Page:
Kikee D. Bhutia: Reviving the Sikkimese (Denjongpo) culture

Before I joined the University of Tartu in autumn 2016, I worked at the Namgyal Institute of Tibetology as a Research Assistant. Among many other projects, I was engaged in documentary film making and in translating, transcribing and interpreting proverbs and sayings. I am from Sikkim (Beyul Demojong which means The Hidden Land of Fruitful Valley) which was a former Himalayan Buddhist Kingdom (for 333 years) but is now the 22nd state of the Indian Union since 1975. I hold a Master Degree in English Language and Literature from the North-Eastern Hill University in Shillong, Meghalaya, India.

Kikee D. Bhutia. Photo from a personal archive.

I came to know about Tartu from my friend Margaret Lyngdoh, as she previously also studied in Shillong, from where I got my master’s degree. Margaret defended her PhD in 2016 at the University of Tartu in the Department of Estonian and Comparative Folklore. She suggested me to write a research proposal and approach the professor of the department Ülo Valk after knowing my serious interest in pursuing my studies. I had never heard about Estonia before but after coming here I realised it was a privilege to have got this opportunity! In the cold yet warm environment, surrounded by the people who are equally passionate about their culture and equally interested to know about yours.

My research interest concentrates on Sikkim’s sacred landscape. More specifically, it revolves around belief narratives as seen through the windows of prophecies, pilgrimage, and patronage. In the Sikkimese context, the patronage, prophecies and pilgrimages are interlinked and play a vital role in making the sacred landscape alive, or to some extent –continuous – which I want to examine in detail in my thesis possibly. My work grows out from researching my own community, the Bhutia, and is an exploration of the beliefs, values, stories, and rituals I grew up with. I like to see my research both as an academic endeavour and a quest towards a better understanding of “the self”.

Tashiding Chorten Area which is one of the main location for my research. Photo credit: Phurpo T. Bhutia

Previously, when I was working as a Research Assistant in the Namgyal Institute of Tibetology, my main motivation was to document and preserve (and to some extent, revive) my own culture. For instance, I interviewed elders who provided me with interpretations and usages of traditional proverbs. I also invited resource-persons, who had a good command over the local language (lhokey, bhutia) to act out the proverbs, which we subsequently uploaded online (“Sikkim’s Proverbs and Sayings”) to promote and preserve this source of traditional knowledge and culture. This is one of the various ways in which my research has been able to create awareness about our culture and traditions. We already have over 1000 followers, mostly Sikkimese Bhutia (denjongpo), and we receive many stories from people who share proverbs they have learned from their elders.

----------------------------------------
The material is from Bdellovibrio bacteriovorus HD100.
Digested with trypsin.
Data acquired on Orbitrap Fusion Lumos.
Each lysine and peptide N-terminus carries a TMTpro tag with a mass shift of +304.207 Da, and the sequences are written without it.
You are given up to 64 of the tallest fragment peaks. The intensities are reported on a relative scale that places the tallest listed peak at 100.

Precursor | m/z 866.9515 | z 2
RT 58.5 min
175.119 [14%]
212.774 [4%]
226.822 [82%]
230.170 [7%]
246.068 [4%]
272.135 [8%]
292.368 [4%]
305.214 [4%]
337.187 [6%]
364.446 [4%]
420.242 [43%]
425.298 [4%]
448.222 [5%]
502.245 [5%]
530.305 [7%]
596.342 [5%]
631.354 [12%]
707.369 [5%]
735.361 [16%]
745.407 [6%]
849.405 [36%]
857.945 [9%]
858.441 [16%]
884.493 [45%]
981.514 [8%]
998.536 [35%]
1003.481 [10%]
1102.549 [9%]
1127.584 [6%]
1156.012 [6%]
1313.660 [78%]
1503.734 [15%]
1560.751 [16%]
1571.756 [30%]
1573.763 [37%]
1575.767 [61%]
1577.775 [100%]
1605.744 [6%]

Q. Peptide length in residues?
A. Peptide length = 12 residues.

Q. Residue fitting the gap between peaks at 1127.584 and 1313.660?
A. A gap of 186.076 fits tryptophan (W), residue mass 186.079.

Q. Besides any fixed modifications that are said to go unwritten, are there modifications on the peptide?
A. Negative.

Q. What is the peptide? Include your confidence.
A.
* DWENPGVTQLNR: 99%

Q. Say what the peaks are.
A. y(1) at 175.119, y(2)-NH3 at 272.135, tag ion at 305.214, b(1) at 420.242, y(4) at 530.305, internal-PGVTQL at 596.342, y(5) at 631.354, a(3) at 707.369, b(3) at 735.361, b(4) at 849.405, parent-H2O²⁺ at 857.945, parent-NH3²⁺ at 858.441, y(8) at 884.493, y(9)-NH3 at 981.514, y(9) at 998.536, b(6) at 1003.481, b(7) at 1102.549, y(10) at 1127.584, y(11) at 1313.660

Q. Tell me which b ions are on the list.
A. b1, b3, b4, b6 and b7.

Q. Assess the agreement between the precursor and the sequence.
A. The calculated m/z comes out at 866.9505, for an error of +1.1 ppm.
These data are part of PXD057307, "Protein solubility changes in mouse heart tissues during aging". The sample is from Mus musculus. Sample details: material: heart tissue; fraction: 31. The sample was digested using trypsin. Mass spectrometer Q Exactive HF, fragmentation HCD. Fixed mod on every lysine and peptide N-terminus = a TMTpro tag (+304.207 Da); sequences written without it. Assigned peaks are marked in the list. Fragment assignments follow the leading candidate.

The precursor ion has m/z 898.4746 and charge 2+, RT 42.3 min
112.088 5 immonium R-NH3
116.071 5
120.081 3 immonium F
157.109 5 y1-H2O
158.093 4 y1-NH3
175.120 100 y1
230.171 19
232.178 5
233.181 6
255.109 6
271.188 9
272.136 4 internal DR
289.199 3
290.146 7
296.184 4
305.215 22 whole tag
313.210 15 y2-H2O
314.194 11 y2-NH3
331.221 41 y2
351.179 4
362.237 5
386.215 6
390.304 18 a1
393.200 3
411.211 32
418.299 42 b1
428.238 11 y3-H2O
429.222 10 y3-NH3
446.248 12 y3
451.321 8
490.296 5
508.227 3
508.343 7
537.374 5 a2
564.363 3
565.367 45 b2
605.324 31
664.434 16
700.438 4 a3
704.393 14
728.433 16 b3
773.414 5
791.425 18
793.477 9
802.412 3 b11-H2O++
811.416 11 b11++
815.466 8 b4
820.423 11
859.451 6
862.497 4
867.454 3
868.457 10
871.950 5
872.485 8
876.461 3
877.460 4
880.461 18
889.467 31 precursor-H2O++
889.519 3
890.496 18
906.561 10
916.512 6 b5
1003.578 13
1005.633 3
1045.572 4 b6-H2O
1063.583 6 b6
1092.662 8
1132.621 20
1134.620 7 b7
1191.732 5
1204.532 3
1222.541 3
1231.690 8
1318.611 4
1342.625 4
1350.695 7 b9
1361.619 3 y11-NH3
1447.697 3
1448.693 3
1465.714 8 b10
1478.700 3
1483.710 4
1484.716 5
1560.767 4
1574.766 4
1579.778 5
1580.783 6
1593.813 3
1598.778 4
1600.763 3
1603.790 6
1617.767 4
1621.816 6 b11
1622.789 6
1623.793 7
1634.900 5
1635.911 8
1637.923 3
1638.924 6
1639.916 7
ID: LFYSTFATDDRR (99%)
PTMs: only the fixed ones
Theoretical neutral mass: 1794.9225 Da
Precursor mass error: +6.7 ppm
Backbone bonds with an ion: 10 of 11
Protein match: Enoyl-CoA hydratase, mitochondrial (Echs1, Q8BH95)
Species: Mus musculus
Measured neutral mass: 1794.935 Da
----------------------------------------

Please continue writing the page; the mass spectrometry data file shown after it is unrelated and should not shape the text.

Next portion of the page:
The goal of my research scholarship is to carry out innovative research within my own community to better understand my own traditions and culture as well as to contribute back to it. I believe that my scholarship at the University of Tartu provides me with boarder theoretical understanding of the local belief system in my research field. Along with that, the interaction with people researching different fields in our department provides me with larger understanding of different topics and approaches in which I can further sharpen my understanding about folklore. To overcome the insecurities of fearing the remnants of the remaining culture, and revitalize and revive whatever is left of it – that is what people in Sikkim as well as Estonians hope for.

It has been 6 months since I came to Tartu. I have met many people from different cultures and countries and I am grateful for the opportunity of learning and broadening my knowledge about different cultures. Living and studying in Tartu has been very pleasant. The cold weather but warm gestures and always helpful people makes it impossible for you to get lost and get in difficulty of finding the right places. The intellectual interactions in my department and helpful friends and faculties are the gem in the whole great surrounding of the University of Tartu.

Ruins of the Rabdentse Palace which was the second capital of the former Kingdom of Sikkim 1670-1814). The capital city was destroyed by the invasion of the Gurkha army and only ruins can be seen now. Photo credit: Takzen Lepcha

Would you like to experience Tartu yourself? Are you interested in the roles folklore and heritage play in your life and that of others? You can now apply to our new English-language Master’s programme “Folkloristics and Applied Heritage Studies” launched in Fall 2017. This two-year programme will provide you with knowledge and skills to unpack the process of heritage production and the workings of tradition in the context of cultural diversity and change.

The University of Tartu has what it takes to provide a broad, yet rigorous approach to folk culture and cultural heritage. The faculty to student ratio is excellent and students are given individual attention. Large optional course module and practical training module enable you to pursue your professional aspirations. No tuition fee for most students!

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